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The new mayor is certainly more progressive than her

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Director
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The new mayor is certainly more progressive than her [#permalink] New post 06 Jan 2010, 06:17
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A
B
C
D
E

Difficulty:

(N/A)

Question Stats:

100% (02:18) correct 0% (00:00) wrong based on 2 sessions
The new mayor is certainly more progressive than her predecessor, but she is not nearly as efficient.


A) but she is not nearly as efficient
B) but she, however, is not nearly as efficient
C) but she is nearly not as efficient
D) even though she is not nearly as efficient
E) despite being not as efficient

Can some one explain me the difference between A and C? I knew one of these two is the answer but placement of 'not' tricked me.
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Re: The new mayor [#permalink] New post 06 Jan 2010, 09:07
imo c..............
nearly adverb is modifying is verb so it should be placed near to verb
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Re: The new mayor [#permalink] New post 06 Jan 2010, 13:18
isn't the pronoun "she" ambigous in all of the items except E?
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Re: The new mayor [#permalink] New post 06 Jan 2010, 14:01
Will go with A.
not is correctly negating the phrase nearly as efficient.

not as efficient is correct but nearly not as efficient doesn't make sense.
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Re: The new mayor [#permalink] New post 06 Jan 2010, 23:21
on 2nd thought, E is redundant as well and uses "being" which should avoided.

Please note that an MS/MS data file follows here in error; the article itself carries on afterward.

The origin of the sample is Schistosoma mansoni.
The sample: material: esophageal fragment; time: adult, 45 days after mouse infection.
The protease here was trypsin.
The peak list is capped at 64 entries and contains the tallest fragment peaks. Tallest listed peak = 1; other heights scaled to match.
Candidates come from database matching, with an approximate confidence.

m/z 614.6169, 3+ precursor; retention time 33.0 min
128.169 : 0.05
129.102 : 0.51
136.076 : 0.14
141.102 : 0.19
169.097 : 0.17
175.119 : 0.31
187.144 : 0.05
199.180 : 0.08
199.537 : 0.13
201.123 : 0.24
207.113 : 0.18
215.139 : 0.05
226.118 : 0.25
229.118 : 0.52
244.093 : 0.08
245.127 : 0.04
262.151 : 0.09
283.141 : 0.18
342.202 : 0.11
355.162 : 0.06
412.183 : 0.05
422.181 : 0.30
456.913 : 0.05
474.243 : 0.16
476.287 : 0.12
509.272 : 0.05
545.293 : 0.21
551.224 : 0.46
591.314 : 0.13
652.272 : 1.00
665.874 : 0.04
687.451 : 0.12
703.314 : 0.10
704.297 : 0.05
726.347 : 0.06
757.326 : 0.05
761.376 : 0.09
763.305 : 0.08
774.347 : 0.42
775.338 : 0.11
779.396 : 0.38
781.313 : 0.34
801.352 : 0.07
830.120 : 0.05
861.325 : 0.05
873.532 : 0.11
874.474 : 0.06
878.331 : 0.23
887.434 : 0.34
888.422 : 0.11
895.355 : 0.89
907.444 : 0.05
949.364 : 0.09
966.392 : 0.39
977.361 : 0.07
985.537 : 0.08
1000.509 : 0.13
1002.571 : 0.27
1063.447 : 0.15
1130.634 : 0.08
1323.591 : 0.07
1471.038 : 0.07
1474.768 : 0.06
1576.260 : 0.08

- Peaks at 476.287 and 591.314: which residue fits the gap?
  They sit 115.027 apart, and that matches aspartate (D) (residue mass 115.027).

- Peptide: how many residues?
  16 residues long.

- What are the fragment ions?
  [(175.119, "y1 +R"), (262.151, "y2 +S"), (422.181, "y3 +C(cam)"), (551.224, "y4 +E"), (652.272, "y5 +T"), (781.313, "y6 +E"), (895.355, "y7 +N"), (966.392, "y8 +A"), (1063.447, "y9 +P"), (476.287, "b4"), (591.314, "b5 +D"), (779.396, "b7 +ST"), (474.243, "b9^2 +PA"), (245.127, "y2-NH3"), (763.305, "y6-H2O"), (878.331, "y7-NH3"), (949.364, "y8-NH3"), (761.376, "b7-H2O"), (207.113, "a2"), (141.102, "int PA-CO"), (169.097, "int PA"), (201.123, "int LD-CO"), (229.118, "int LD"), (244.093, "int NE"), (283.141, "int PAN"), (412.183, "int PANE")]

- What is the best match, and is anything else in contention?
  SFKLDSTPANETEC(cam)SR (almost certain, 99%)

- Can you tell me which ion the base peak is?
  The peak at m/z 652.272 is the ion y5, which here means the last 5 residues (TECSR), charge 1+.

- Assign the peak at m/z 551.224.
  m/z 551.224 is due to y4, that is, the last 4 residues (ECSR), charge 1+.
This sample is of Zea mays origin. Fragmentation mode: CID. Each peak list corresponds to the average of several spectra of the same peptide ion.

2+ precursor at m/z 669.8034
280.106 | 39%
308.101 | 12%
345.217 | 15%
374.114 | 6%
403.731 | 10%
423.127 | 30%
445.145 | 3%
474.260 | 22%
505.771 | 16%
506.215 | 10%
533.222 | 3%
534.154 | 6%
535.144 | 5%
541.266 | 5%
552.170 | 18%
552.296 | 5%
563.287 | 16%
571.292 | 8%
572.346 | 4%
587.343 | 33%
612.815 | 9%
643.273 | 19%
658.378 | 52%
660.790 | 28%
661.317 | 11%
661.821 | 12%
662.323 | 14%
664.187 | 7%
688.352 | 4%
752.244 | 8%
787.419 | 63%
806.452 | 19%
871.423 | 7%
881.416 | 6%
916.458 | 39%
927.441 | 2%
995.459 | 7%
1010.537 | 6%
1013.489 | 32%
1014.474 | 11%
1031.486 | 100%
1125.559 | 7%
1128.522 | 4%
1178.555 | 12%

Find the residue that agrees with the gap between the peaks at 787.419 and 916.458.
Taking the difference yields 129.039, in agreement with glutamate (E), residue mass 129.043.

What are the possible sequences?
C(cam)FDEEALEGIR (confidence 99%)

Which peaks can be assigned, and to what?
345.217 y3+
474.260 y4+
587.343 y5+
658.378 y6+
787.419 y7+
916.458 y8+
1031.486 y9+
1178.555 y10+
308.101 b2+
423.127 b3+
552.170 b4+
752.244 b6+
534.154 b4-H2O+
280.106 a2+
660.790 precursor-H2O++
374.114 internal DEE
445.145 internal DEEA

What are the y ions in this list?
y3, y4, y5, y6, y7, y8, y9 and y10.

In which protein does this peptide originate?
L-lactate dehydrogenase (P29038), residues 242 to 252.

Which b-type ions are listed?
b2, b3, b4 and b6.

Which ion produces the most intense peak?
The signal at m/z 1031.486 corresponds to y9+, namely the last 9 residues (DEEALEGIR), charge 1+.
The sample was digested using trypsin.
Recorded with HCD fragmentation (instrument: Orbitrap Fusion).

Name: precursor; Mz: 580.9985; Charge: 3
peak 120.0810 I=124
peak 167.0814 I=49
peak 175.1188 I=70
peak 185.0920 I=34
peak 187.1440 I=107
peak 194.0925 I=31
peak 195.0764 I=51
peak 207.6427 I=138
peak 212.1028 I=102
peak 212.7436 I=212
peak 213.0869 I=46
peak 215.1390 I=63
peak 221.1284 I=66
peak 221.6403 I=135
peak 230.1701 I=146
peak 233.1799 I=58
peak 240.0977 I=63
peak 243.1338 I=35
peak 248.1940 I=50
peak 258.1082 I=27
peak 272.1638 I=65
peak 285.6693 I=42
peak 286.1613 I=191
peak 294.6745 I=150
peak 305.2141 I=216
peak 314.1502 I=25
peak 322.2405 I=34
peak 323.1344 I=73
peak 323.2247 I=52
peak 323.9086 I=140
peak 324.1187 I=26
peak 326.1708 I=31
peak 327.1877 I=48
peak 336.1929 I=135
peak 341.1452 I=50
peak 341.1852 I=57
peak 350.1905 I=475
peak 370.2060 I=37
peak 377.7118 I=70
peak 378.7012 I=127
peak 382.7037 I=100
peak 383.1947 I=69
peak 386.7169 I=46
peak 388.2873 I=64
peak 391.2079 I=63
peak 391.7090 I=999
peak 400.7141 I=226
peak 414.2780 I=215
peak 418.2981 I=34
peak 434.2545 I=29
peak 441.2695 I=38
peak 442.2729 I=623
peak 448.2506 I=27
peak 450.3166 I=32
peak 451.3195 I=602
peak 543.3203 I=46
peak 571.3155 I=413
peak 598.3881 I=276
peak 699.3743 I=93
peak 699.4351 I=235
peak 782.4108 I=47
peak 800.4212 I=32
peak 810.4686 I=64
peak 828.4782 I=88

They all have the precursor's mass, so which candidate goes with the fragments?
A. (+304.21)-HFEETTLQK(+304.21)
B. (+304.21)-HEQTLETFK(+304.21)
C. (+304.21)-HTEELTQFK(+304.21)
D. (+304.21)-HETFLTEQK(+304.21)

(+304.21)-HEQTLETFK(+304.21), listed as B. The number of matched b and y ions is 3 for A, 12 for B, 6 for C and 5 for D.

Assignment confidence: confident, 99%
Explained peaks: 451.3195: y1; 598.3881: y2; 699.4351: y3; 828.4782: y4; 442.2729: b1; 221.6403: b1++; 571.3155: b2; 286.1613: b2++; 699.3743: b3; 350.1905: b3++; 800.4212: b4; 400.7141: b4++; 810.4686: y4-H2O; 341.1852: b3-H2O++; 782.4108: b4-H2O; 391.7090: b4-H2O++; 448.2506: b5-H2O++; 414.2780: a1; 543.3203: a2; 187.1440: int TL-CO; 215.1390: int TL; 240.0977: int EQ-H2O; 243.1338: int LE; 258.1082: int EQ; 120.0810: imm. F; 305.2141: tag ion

Although i feel the pronoun "she" is still ambiguous, Pick A since it is idiomatically correct:

X is not nearly as <adjective> as Y is

the "as Y is" portion is usually omitted.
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Re: The new mayor [#permalink] New post 08 Jan 2010, 07:20
OA is A ..thanks.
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Re: The new mayor [#permalink] New post 08 Jan 2010, 09:00
C;

in my view, nearly, qualifies not efficient; adverb precedes-> adjective precedes-> verb

but then I am trying to unlearn all NonGMAT grammer like y'll these days :)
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Re: The new mayor [#permalink] New post 08 Jan 2010, 09:48
nope I'm wrong; "Not Nearly as" is accepted construct ...!
so it should be A

Guys,
check this out; really interesting statistical proof of syntatic references in literature for 'Almost' & 'Nearly'

http://www.hf.uio.no/ilos/forskning/kon ... 85-507.pdf (page 10 & 11)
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Re: The new mayor [#permalink] New post 11 Jan 2010, 09:26
Nearly is adverb, and it can modify anything but noun. Here it is modifying "as" preposition.

Nearly modifying "not" doesn't make sense.

+1 for A.
Re: The new mayor   [#permalink] 11 Jan 2010, 09:26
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